with suspicion, mistrust, or disapproval:
He looked askance at my offer.
with a side glance; sidewise; obliquely.
Historical Examples

She was desperately conscious of me, watching me askant with the curiously commingled fear and trustfulness of a child.
McClure’s Magazine, Vol 31, No 2, June 1908 Various

Captain Jackman, in these few moments of pause in the talk, seemed to make an askant study of the commander, who sat opposite.
A Tale of Two Tunnels William Clark Russell

Thereupon Mr B. looked at me askant out of his gipsy eyes, as if he thought me an example of the evils of female education!
The Life of George Borrow Herbert Jenkins

A few quiet tears followed these brave words, and Grace looked at her askant, and began to do her justice.
Put Yourself in His Place Charles Reade

Gerard pondered these simple words, and eyed her askant, carrying the child with perfect ease.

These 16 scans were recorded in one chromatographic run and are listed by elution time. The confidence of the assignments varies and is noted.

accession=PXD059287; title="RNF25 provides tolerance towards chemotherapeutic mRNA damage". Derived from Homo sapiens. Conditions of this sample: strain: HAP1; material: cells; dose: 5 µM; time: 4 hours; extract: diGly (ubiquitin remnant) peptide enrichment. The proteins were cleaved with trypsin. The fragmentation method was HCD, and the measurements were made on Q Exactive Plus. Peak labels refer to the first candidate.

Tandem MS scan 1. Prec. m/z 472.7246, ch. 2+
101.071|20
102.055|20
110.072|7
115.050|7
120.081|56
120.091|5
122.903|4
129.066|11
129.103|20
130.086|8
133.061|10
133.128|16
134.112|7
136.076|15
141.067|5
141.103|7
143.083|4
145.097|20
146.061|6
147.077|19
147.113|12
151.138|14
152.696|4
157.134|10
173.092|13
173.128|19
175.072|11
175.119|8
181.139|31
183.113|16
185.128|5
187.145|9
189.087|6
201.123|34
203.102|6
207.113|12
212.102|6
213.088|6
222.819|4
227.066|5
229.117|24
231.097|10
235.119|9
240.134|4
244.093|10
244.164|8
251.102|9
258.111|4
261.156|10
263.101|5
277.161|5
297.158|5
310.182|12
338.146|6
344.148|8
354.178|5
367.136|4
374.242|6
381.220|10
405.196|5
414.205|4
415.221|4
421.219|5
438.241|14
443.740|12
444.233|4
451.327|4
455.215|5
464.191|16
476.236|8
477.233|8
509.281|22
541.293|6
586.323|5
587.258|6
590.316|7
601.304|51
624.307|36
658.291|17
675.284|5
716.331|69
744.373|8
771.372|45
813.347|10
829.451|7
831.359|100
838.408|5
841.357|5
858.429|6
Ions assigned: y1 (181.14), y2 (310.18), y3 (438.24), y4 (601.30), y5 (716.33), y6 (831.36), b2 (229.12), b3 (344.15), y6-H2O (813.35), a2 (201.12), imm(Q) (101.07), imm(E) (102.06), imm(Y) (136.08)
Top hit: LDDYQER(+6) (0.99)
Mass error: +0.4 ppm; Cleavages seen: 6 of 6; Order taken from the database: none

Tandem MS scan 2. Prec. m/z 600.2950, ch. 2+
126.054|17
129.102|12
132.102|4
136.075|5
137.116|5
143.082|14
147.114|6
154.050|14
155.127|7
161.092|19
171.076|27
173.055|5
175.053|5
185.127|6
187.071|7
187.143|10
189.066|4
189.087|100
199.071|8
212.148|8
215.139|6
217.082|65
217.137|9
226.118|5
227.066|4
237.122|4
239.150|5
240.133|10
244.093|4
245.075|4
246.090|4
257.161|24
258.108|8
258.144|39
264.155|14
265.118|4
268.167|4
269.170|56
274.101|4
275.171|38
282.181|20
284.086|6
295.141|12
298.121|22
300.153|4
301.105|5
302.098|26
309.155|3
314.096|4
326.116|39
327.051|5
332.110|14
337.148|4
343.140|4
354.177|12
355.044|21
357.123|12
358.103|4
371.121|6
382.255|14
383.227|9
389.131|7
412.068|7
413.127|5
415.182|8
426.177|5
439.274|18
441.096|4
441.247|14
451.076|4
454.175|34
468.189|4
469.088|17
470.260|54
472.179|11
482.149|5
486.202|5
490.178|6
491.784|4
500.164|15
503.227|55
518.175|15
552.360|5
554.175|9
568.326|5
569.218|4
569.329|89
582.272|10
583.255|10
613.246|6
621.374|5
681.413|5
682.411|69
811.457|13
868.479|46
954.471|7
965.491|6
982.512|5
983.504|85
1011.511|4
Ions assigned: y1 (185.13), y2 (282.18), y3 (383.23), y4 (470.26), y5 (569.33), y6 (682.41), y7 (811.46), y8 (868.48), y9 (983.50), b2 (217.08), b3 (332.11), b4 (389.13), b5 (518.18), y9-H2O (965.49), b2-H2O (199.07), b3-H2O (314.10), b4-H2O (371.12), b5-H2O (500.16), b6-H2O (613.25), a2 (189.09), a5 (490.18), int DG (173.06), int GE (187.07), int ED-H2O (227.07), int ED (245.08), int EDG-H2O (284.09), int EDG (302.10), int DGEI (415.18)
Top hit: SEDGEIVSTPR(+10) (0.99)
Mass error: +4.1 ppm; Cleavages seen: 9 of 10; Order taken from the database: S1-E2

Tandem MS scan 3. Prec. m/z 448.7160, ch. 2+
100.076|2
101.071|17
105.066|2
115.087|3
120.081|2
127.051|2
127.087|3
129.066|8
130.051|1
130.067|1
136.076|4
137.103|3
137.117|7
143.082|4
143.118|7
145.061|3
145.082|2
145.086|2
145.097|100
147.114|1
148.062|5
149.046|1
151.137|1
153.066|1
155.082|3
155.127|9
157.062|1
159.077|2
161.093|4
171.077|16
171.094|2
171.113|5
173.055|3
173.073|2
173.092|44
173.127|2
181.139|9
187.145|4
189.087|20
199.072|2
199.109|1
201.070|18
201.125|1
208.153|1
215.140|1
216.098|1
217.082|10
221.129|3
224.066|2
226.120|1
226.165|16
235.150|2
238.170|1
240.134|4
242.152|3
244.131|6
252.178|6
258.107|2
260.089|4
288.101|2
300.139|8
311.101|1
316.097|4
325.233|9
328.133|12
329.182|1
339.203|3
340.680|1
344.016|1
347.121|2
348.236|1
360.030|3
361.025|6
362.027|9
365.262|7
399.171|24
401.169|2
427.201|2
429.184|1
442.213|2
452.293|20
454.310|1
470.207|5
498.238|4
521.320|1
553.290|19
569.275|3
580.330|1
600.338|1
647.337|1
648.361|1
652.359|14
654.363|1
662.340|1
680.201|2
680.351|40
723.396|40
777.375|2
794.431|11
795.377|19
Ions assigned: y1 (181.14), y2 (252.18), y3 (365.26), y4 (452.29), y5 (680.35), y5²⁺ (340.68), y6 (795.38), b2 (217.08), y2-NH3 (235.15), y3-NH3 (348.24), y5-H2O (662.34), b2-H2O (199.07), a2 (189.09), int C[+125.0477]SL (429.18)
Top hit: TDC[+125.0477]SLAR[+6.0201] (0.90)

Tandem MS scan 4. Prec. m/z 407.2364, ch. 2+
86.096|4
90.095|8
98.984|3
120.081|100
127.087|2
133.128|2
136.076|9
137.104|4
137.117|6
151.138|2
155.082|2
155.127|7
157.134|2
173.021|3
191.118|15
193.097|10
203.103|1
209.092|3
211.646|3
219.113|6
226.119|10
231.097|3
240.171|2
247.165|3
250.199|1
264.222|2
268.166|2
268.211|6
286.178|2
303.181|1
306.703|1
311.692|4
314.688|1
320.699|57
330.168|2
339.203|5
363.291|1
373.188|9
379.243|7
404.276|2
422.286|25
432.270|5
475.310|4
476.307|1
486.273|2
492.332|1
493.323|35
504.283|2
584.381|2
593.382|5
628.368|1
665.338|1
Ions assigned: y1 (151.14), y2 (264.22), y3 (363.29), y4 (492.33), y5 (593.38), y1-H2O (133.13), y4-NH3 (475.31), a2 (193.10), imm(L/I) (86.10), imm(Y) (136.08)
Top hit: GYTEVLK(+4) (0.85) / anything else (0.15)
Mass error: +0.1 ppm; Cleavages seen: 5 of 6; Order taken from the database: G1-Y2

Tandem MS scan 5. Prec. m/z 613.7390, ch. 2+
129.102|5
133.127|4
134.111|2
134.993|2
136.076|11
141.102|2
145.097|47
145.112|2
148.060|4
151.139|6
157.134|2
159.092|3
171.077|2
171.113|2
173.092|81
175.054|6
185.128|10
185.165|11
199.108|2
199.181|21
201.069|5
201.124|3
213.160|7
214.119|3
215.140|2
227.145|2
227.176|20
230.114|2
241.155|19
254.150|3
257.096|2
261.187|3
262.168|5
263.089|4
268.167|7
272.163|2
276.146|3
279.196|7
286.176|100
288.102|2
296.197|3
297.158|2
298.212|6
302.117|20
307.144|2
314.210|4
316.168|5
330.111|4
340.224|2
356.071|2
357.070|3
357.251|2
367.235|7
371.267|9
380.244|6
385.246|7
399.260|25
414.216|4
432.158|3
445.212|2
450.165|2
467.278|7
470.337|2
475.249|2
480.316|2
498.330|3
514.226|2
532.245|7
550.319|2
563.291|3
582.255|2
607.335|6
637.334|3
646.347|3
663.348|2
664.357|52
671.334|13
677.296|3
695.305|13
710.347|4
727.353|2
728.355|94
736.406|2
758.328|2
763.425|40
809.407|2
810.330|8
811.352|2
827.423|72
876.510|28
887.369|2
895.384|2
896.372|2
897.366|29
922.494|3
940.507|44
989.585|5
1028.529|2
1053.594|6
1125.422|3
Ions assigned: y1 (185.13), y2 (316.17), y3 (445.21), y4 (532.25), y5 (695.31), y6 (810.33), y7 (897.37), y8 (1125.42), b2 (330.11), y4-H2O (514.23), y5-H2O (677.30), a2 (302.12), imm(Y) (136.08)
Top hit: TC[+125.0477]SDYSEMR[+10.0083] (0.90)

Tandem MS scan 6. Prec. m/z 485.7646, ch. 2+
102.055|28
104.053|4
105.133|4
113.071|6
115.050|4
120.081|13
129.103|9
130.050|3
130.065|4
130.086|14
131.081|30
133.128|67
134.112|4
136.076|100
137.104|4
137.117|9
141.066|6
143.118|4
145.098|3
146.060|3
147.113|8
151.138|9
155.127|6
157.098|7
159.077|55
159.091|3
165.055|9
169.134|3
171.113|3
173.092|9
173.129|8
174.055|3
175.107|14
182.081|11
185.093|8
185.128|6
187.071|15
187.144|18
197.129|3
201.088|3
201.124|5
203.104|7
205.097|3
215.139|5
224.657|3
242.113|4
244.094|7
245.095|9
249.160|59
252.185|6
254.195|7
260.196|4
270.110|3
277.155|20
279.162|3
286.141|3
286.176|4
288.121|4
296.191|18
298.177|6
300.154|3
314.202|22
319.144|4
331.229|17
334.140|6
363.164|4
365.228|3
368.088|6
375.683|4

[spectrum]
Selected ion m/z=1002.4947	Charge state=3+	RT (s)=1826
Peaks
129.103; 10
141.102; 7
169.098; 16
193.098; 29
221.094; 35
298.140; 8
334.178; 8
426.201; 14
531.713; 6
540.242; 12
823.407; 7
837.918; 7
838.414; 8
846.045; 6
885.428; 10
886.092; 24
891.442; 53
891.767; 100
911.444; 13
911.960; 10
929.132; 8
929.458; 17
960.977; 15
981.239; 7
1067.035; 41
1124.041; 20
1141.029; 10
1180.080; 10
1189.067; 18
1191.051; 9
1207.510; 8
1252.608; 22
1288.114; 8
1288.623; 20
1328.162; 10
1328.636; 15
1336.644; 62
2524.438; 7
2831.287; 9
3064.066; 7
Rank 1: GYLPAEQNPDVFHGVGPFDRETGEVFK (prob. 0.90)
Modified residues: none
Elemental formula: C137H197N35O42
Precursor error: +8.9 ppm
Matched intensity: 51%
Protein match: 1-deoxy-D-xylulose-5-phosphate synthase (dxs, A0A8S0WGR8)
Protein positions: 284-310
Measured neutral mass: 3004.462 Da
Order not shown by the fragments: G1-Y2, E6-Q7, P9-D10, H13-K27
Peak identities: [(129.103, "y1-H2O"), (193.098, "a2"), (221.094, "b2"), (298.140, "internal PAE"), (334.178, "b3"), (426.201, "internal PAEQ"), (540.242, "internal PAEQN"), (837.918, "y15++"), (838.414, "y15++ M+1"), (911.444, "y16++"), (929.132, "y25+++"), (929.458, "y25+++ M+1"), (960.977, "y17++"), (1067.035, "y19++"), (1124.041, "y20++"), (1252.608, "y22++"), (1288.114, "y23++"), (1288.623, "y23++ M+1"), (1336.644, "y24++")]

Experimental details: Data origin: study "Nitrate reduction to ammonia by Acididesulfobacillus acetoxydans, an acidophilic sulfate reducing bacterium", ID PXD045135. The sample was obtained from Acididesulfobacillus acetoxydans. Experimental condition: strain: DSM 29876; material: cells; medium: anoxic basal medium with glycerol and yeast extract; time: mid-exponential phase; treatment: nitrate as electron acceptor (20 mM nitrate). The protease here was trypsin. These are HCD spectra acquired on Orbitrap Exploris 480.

The Cloister and the Hearth Charles Reade

with an oblique glance
with doubt or mistrust

1520s, “sideways, asquint,” of obscure origin. OED has separate listings for askance and obsolete Middle English askance(s) and no indication of a connection, but Barnhart and others derive the newer word from the older one. The Middle English word, recorded early 14c. as ase quances and found later in Chaucer, meant “in such a way that; even as; as if;” and as an adverb “insincerely, deceptively.” It has been analyzed as a compound of as and Old French quanses (pronounced “kanses”) “how if,” from Latin quam “how” + si “if.”

The E[nglish] as is, accordingly, redundant, and merely added by way of partial explanation. The M.E. askances means “as if” in other passages, but here means, “as if it were,” i.e. “possibly,” “perhaps”; as said above. Sometimes the final s is dropped …. [Walter W. Skeat, glossary to Chaucer’s “Man of Law’s Tale,” 1894]

Also see discussion in Leo Spitzer, “Anglo-French Etymologies,” Philological Quarterly 24.23 (1945), and see OED entry for askance (adv.) for discussion of the mysterious ask- word cluster in English. Other guesses about the origin of askance include Old French a escone, from past participle of a word for “hidden;” Italian a scancio “obliquely, slantingly;” or that it is a cognate of askew.

see: look askance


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